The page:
If you want emotional commitment, give people a reason to get emotional. Create visions which transcend merely making money and embrace larger agendas and causes. Younger employees in particular are concerned about the impact the places they work for have on the greater society. If you link up to these causes, you can get greater commitment to achieve your long-term objectives. Even if they don’t have much emotional commitment to your firm, you can still tap into the emotion around causes that are meaningful to them, no matter where they work. Google has embraced “do no evil.” Wal-Mart has embraced “sustainability.” It can be done.
I spoke more about this topic in an earlier blog.
3) Change incentives
People tend to act based on the way they are rewarded. If you want to encourage long-term commitment, then create incentives which reward long-term gains. Bonuses can be stretched out over time. Rewards can be based on future stock prices. Payouts can be determined in part by outcomes which take place even after a person has moved on. Penalties can be placed on gains which are merely shifting sales forward. Perhaps long-term efforts can be diced up into a series of smaller steps, where achievement of smaller steps are rewarded.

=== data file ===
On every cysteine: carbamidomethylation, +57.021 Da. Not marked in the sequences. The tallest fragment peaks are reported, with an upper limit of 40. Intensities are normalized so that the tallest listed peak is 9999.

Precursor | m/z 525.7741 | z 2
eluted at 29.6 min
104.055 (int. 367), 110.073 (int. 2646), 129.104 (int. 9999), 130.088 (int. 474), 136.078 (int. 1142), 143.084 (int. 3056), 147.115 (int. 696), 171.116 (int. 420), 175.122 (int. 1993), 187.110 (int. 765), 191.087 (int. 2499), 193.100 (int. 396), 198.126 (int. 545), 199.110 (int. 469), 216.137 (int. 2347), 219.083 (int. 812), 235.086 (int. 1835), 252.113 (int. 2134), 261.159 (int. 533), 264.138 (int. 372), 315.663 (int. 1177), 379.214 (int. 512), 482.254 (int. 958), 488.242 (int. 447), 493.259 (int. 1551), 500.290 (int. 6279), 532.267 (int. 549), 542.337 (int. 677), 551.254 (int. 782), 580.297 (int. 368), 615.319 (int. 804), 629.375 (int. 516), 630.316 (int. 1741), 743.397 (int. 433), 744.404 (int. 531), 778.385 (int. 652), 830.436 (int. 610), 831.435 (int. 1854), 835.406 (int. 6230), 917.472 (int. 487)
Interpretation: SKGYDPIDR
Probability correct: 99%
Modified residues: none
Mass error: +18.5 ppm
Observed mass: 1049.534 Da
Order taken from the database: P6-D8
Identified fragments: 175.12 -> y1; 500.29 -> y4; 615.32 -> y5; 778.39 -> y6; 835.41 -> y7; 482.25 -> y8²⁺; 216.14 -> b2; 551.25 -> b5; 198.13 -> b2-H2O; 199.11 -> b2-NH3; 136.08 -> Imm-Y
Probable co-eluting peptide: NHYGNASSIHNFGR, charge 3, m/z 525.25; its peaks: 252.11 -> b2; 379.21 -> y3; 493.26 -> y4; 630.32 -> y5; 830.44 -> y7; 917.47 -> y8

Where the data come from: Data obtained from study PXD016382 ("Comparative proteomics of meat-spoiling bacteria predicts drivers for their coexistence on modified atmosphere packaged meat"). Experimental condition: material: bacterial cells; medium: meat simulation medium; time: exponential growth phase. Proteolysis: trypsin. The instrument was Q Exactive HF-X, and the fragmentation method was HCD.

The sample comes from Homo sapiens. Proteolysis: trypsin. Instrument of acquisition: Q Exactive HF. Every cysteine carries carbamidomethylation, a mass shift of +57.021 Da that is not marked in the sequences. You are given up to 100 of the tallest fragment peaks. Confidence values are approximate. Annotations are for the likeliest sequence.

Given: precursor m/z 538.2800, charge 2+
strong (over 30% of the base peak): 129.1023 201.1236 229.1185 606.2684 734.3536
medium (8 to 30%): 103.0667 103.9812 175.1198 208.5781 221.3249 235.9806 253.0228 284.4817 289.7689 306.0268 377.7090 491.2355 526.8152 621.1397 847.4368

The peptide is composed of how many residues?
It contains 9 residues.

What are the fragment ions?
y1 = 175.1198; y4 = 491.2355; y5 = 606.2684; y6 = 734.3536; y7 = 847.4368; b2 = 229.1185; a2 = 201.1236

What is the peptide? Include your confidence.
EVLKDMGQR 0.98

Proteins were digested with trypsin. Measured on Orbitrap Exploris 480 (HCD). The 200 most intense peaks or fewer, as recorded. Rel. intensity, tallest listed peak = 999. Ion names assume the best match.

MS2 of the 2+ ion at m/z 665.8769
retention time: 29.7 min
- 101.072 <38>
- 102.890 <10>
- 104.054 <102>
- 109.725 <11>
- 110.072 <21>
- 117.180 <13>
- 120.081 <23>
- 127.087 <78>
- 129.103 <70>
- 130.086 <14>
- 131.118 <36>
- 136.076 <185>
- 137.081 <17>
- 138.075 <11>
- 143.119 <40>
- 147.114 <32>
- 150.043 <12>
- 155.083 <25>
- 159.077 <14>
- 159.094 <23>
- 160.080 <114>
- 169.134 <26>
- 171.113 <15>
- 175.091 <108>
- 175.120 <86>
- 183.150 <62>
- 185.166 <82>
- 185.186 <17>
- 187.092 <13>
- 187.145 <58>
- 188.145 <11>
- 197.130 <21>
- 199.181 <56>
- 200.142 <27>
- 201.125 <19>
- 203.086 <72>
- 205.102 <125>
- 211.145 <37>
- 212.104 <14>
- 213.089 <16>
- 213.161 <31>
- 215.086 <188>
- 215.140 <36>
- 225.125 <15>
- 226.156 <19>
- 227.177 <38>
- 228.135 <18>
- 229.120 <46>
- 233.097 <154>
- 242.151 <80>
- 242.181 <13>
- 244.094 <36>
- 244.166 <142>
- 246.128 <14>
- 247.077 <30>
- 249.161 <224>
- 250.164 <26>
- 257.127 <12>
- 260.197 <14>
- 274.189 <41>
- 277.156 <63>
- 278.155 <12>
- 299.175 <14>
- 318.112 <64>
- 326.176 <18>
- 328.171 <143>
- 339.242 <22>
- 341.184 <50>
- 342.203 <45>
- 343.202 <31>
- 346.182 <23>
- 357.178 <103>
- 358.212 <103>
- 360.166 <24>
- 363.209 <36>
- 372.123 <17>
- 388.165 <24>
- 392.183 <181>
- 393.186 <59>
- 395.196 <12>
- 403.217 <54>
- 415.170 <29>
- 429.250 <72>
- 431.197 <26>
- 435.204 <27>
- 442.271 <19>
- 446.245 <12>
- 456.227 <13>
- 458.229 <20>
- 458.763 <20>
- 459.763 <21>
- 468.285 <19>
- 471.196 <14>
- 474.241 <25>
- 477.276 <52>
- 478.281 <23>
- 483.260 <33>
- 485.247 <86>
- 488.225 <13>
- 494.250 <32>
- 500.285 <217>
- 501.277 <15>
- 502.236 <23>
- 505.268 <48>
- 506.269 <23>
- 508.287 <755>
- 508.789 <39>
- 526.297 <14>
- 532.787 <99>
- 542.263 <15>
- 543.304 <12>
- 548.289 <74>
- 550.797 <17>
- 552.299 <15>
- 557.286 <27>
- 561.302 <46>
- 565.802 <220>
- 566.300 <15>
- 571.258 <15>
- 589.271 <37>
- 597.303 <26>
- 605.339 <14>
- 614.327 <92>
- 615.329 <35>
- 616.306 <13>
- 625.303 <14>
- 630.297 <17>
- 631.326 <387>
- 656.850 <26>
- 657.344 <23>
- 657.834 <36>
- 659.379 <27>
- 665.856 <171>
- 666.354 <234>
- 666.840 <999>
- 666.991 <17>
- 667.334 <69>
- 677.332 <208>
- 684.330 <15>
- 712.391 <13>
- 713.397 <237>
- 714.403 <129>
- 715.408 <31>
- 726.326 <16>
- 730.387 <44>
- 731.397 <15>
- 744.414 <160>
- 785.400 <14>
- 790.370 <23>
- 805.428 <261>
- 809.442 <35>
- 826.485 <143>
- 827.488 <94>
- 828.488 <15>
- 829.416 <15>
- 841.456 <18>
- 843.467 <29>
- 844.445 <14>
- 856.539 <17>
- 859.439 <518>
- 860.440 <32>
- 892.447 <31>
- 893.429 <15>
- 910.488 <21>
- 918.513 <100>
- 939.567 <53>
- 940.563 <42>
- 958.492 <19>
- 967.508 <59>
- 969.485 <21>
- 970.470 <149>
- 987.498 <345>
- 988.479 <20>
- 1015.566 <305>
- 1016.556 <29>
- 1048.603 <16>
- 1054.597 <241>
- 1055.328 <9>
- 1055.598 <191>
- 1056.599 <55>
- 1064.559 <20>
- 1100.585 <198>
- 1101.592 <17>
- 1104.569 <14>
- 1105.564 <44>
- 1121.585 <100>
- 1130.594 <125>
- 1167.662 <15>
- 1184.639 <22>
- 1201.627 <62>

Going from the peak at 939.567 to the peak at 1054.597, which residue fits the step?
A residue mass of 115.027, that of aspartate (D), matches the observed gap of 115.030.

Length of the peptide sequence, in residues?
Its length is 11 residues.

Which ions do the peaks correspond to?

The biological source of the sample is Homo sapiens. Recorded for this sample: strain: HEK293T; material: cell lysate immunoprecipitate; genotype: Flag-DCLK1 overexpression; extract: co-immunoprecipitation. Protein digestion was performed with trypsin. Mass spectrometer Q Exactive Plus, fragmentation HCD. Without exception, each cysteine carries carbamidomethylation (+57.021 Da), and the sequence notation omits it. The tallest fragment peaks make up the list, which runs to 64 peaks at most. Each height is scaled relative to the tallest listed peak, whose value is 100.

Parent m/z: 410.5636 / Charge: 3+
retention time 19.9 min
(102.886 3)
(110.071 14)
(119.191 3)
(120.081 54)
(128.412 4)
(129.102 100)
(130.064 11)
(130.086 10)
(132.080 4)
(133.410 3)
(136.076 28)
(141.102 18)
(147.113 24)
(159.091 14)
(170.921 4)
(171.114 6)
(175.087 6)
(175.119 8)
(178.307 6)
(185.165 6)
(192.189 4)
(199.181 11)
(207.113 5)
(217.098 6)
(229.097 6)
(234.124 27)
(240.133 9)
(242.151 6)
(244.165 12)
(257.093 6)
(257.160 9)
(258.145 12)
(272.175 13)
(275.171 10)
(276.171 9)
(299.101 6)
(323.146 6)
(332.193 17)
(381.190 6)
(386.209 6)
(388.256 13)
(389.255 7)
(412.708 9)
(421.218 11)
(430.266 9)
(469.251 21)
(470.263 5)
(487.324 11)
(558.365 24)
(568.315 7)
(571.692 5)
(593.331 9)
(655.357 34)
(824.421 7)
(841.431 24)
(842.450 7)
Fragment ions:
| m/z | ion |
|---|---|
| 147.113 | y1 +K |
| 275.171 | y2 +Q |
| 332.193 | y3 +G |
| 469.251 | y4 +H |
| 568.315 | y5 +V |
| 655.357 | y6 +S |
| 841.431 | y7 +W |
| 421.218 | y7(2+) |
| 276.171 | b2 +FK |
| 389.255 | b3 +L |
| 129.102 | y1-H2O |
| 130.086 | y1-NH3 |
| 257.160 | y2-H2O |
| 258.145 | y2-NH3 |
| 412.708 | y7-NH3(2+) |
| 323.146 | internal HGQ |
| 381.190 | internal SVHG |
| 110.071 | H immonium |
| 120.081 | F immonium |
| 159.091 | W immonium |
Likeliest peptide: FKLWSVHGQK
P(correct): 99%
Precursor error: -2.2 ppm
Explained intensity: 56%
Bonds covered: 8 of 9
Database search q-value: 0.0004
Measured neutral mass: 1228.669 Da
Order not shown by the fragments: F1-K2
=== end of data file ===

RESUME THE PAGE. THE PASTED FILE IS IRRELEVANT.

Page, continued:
I know these can be tricky to implement, but there are ways to at least put some rewards into a long-term pool which only pays out when long-term goals are achieved. That way, even if people aren’t there for the whole journey, they have a stake in helping make the journey occur.
Truly transformational strategies take time to implement. In a world where many employees (and their leaders) don’t plan on being around very long, trying to get effort around implementing the transformation can be difficult. Therefore, a portion of the strategic plan needs to address these barriers and find ways to encourage commitment to longer-term efforts.
I worked with a CEO who was close to retiring and did not want to take on major transformational efforts in his final years. Fortunately, the internal person who succeeded him as CEO had been listening and he implemented the strategy once he took over. What I learned from this was that sometimes you have to shift your strategic appeal from the current leaders to the next generation of leaders. After all, the next generation has more at stake in the long-term. So when you are going through the strategic process, make sure you include the future leaders in the discussion. They can be some of your best allies.